The Arab and Turkish invasions of the Maghreb introduced new fauna to the region. One animal in particular, the camel, would forever change the way trade was conducted in the region. Due to the camel’s ability to withstand the harsh conditions of the Sahara Desert, a Trans-Saharan trade route was established, which increased intercontinental communication between Africa and West Asia. It was the prosperous Maghreb trade that ultimately attracted European powers to the region. At first, the Europeans simply tried to establish trade relations using the coastal territories of the Maghreb as entry points into the larger regional trade market. Later, however, the Europeans changed their intentions from trade to conquest.
European colonization and decolonization
In the first quarter of the 19th century, European powers began to take over parts of the Maghreb. France eventually became the dominant colonial power in the region. The French began their conquests in the region by taking control of what is today the coastal area of Algeria. At the start of the 20th century, they controlled most of the Maghreb and West Africa. Spain had seized territory in what is now Western Sahara and on the northern coast of Morocco, while Italy conquered what is now Libya.
After World War II, a wave of nationalism swept through European colonies overseas, including those in the Maghreb. Libya was the first country in the region to gain independence, followed by Tunisia and Morocco. Algeria gained independence in 1962, following an often bloody revolt against French rule. Spain withdrew from what is now Western Sahara in 1976, after which Morocco immediately claimed sovereignty, a claim which was rejected by the inhabitants of the enclave, which led to a armed resistance. The conflict in Western Sahara remains unresolved to this day.
In 2011, a popular uprising took place in Tunisia, leading to the overthrow of the country’s longtime dictator and the establishment of a democratic government. That same year, in neighboring Libya, an armed rebellion took place, in which Western powers under NATO leadership intervened militarily to help end the regime of Muammar Gaddafi, who had ruled Libya since 1969. Fighting in Libya continues, however. , between militias vying for control of the country.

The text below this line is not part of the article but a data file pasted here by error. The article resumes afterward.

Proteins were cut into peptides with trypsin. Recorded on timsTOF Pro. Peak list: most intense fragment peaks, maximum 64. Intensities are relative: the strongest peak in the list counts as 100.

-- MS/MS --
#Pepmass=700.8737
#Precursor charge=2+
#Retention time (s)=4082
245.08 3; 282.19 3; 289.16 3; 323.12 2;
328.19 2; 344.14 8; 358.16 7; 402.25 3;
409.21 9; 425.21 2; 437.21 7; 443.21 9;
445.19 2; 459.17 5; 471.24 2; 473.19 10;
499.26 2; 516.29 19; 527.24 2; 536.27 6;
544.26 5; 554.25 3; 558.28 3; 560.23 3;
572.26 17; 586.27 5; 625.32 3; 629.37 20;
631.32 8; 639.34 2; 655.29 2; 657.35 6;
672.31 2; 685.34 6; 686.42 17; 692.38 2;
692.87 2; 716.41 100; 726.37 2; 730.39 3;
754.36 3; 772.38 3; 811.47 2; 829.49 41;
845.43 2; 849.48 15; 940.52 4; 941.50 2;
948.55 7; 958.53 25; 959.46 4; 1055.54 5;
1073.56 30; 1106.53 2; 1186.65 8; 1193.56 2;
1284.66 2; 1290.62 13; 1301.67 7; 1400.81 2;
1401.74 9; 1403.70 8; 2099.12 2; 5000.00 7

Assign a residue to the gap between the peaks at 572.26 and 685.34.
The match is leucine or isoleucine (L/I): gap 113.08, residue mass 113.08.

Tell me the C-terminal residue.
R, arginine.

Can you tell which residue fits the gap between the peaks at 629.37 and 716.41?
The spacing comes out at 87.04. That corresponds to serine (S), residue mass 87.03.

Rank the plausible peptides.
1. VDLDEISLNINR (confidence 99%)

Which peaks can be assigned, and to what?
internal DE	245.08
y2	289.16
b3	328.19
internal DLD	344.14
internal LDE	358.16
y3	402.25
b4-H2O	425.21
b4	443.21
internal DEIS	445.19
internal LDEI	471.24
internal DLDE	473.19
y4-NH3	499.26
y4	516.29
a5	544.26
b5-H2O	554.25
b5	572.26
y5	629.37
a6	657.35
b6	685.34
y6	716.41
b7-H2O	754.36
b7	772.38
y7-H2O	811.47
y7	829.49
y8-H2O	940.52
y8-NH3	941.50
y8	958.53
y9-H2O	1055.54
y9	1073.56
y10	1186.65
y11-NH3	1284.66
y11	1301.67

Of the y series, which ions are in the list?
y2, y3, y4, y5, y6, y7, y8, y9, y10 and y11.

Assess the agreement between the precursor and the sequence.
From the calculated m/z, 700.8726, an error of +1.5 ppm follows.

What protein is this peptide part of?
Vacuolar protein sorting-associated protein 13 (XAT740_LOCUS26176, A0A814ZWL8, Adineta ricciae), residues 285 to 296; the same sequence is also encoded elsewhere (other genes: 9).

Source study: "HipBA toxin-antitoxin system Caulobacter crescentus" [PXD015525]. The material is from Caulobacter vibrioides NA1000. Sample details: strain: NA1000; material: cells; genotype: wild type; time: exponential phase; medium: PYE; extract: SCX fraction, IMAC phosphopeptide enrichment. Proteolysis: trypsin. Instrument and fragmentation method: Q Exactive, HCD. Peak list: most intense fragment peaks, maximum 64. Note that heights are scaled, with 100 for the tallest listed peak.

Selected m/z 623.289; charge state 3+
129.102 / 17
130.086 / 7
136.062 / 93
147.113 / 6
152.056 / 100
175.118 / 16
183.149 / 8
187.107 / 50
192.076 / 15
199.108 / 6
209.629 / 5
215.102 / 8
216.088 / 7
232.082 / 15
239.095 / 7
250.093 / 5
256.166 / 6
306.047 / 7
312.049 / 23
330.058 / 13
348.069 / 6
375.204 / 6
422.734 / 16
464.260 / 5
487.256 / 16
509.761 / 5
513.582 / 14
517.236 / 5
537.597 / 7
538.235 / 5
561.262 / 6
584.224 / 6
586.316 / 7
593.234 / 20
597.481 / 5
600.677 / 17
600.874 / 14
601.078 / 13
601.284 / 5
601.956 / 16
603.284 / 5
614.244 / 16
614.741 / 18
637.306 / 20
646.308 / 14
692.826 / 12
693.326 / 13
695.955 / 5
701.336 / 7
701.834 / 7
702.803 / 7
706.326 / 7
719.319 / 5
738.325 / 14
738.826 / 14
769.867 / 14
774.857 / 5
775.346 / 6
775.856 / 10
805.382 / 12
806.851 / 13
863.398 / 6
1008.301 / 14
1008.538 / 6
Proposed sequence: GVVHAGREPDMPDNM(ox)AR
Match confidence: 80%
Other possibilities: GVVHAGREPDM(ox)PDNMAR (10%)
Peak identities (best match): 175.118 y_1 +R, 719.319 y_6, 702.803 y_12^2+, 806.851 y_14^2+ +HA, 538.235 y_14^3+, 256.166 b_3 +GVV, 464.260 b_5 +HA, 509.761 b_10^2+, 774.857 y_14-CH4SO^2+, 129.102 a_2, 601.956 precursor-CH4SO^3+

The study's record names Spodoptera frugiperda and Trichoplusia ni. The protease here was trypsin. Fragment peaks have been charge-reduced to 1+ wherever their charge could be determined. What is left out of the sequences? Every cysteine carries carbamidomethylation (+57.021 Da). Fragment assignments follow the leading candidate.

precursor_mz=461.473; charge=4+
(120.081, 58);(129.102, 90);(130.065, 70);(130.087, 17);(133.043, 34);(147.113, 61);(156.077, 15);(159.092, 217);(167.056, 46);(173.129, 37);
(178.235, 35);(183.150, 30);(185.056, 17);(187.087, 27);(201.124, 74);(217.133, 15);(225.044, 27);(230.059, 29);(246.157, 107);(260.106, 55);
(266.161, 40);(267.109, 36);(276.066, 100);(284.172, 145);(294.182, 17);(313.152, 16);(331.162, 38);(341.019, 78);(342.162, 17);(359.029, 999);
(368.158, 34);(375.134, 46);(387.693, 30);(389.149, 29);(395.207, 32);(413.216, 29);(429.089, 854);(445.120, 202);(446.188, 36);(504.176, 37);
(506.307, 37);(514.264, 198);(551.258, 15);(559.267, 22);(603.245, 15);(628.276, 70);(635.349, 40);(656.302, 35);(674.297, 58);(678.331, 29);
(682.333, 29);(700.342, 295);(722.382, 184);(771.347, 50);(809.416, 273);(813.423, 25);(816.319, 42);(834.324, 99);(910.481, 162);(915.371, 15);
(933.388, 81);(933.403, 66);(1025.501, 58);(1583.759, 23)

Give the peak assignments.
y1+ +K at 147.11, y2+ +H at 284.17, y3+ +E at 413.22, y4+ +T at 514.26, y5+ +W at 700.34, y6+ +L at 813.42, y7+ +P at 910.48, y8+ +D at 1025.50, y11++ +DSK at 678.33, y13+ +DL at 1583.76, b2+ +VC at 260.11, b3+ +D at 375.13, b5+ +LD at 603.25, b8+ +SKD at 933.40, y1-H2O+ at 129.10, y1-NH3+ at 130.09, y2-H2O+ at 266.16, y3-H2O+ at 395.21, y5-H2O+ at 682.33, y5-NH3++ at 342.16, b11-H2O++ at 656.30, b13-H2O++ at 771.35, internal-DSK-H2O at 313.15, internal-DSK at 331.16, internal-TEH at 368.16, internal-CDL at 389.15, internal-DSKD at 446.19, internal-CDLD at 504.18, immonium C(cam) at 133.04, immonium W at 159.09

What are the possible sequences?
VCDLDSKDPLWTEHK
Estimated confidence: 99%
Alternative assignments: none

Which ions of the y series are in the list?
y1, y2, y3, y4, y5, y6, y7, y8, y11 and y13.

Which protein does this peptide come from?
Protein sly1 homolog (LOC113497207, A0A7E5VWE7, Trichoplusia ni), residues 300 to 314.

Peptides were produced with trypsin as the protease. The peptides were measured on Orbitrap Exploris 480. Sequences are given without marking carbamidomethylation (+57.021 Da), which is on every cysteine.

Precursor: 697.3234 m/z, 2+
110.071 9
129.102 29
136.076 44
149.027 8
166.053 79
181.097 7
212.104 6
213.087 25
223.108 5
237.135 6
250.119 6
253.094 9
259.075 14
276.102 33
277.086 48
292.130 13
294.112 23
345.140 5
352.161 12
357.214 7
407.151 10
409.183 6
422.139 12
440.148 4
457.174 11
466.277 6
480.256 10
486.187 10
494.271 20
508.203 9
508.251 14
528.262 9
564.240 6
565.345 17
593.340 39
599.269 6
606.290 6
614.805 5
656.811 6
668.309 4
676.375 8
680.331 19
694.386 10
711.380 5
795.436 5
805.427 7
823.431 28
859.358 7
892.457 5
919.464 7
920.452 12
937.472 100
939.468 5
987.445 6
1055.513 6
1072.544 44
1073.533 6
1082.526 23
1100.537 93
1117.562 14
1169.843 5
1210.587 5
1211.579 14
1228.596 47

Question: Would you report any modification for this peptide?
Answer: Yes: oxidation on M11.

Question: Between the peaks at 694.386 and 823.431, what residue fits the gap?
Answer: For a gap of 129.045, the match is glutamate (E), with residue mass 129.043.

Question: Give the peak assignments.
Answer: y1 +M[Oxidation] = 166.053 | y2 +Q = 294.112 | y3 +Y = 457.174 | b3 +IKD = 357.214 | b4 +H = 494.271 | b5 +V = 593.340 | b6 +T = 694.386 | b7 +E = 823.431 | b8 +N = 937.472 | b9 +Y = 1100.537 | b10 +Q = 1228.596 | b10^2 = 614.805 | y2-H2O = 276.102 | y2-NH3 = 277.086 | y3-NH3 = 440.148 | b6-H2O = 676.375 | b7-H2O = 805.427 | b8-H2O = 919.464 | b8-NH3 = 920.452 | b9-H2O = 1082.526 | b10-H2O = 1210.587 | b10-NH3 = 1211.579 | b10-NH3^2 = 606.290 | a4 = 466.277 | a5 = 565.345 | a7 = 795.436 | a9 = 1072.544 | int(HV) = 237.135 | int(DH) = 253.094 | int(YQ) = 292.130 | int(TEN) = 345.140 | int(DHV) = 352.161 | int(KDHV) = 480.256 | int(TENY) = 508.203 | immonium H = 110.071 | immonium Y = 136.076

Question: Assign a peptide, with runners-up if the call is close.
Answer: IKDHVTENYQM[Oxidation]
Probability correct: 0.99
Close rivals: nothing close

The population of the Maghreb is around 100 million inhabitants. 4.5 million more people can be added if Mauritania is included in the region. Algeria is the most populous country in the Maghreb, with around 43.8 million people living within its borders. Not too far behind is Morocco, with around 36.9 million people. Tunisia has around 11.8 million inhabitants, while Libya has around 6.8 million. The disputed enclave of Western Sahara is the least populated in the Maghreb region, with less than 600,000 people living there.
Most of the people living in the Maghreb are of Arab, Berber or mixed Arab and Berber origin. The Berbers, more correctly called the Imazighen (Amazigh in the singular), are the first inhabitants of the Maghreb, having been in the region before the start of the Arab invasions in the 7th century AD. There are several subgroups of Berber peoples, who speak different Berber languages. Although stereotyped as nomads, most Berbers are in fact farmers. For a long time, Europeans called Northwest Africa the Barbary Coast, denoting the presence of Berbers in the region.
The Arabic and Berber languages are spoken in the Maghreb, although it is the first that dominates. It should be noted, however, that the Arabic language is not uniform throughout the Maghreb region, nor is it uniform in other parts of the Arab world. The two most commonly spoken varieties of Arabic in the Maghreb are Hassaniya Arabic and Maghreb Arabic, the latter with over 70 million speakers, making it the most common type of Arabic in the region. But Maghrebian Arabic can be further divided into national dialects spoken by Moroccans, Algerians, Tunisians and Libyans. A heritage of colonialism, French is still used, spoken and understood in the Maghreb countries that were once under French domination.